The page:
One of the most overlooked aspects of the Second World War was its necessity. Ignoring the political necessity of bringing renegade states to heel the real necessity of the war was an economic one. The worldwide economic collapse of unbridled speculation [NOT free market capitalism!] in the west had created the same sort of political instability as the collapse of feudalism in Russia and China. The political responses were remarkably alike in that the west created an economy based on the idea of a welfare state of various shades of socialism while the east – used to centuries of absolutism – opted for the most severe forms of socialism in communism.
By the late 1930’s the cure had proved worse than the disease, the new welfare states had done little other than share the misery and the political systems were becoming rudderless with the new leaders in danger of finding themselves replaced. Although institutions may be given the attributes of a person in law they do not have those attributes – like a conscience or an instinct for self-preservation – but the people who own them and work for them do, generally rather more of the latter than the former.
FDR had accomplished almost nothing in his first term that had withstood the challenges presented. His second term was on its way to being a colossal failure until he turned the country into the arsenal of democracy – which makes a company like Hertenberger legitimate when compared to that old tool of tyrants, Krupp – and voila, using the same lies and deceptions that that Woodrow ‘he kept us out of the war’ Wilson had used in 1916 he wins an unprecedented third term and perpetuates his incompetence for generations.
The British establishment found themselves in the same morass and France and Spain found themselves in the grip of soviet style rebellions. Germany and Italy [and Japan] had suppressed their social revolutions by elevating nationalism and armament campaigns which could serve no other goals other than expansionism. The failures of communism in Russia were being covered up under a regime of repression more brutal than anything Hitler ever dared dream of and China was in the grasp of a civil war that would produce more casualties over a thirty year period than Hitler and Stalin combined.
The intellectual tradition that started with the so-called reformation and enlightenment had left no institution that stood superior to the state. None that had the moral authority to stop the measure of success being a material one. None that could offer an alternative to the identification of people with their state rather than with their common humanity. That there was no one to stop the war before it started, or shorten it after it started or see that there was a genuine peace after it ended should come as no surprise.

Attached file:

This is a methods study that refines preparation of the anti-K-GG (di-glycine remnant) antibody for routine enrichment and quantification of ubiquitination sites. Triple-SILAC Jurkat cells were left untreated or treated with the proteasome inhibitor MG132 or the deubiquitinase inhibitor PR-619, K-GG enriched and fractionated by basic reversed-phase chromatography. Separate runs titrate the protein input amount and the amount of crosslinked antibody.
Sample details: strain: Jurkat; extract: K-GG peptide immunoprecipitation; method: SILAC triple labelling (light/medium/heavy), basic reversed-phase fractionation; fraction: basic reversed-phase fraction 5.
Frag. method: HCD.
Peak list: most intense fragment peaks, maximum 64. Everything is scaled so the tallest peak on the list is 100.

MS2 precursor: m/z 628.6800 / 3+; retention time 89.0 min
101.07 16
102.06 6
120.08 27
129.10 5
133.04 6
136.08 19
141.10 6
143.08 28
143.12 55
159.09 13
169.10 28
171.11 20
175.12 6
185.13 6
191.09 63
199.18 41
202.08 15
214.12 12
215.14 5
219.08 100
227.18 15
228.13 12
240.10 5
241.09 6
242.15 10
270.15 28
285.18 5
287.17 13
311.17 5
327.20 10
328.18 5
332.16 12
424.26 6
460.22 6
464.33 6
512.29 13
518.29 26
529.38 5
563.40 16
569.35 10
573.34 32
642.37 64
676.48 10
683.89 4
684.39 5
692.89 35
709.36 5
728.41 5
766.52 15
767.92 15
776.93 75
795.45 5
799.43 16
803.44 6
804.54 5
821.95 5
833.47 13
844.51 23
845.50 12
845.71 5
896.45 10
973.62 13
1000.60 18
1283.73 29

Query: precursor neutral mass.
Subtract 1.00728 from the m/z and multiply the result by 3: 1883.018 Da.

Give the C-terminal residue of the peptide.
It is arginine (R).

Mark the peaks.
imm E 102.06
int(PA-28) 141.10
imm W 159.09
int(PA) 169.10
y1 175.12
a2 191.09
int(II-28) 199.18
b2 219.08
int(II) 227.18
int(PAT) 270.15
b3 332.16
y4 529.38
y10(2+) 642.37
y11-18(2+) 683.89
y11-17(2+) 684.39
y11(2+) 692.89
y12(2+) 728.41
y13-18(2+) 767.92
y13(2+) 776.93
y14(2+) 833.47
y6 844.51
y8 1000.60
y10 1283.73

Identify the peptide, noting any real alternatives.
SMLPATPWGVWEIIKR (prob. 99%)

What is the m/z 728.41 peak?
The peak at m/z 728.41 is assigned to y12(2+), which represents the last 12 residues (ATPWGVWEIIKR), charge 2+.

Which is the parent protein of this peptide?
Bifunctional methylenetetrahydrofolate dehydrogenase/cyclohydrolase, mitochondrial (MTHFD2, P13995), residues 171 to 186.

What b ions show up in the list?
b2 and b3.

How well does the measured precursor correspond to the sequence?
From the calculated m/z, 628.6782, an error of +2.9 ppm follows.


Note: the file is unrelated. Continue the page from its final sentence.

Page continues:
The political enterprise had ceased to be the codification of ordinances of right reason for the common good and has become a chess match to see who can acquire the most people, power and land and this book is a description of two of the players and their opening gambits. Lukas has the great good sense to realize that Stalin went home the big winner and the extension of his argument might lead some to wonder who really won the cold war?
June 1941: Hitler and Stalin New Haven: Yale University Press, c 2006 John Lukacs World War, 1939-1945 Campaigns Soviet Union Hardcover. 1st. ed. and printing. x, 169 p. ; 22 cm. Includes bibliographical references (p. 159-164) and index. Clean, tight and strong binding with clean dust jacket. No highlighting, underlining or marginalia in text. VG/VG
This work by the author of Five Days in London, May 1940 is a drama of two duplicitous tyrants confronting each other in June 1941. It describes Hitler and Stalin’s strange, calculating, and miscalculating relationship before the German invasion of Soviet Russia, with its gigantic and unintended consequences. John Lukacs questions many long-held beliefs; he suggests, for example, that among other things Hitler’s first purpose involved England: if Stalin’s Communist Russia were to be defeated, Hitler’s Third Reich would be well-nigh invincible, and the British and American peoples would be forced to rethink the war against Hitler.
The book offers penetrating insights and a new portrait of Hitler and Stalin, moved by their long-lasting inclinations. Yet among other things, Lukacs presents evidence that Hitler – in addition to his generals – had moments of dark foreboding before the invasion. Stalin would not, because he wished not, believe that Hitler would choose the risk of a two-front war by attacking him; he was stunned and shocked and came close to a breakdown. But he recovered and eventually became a prime victor of the Second World War.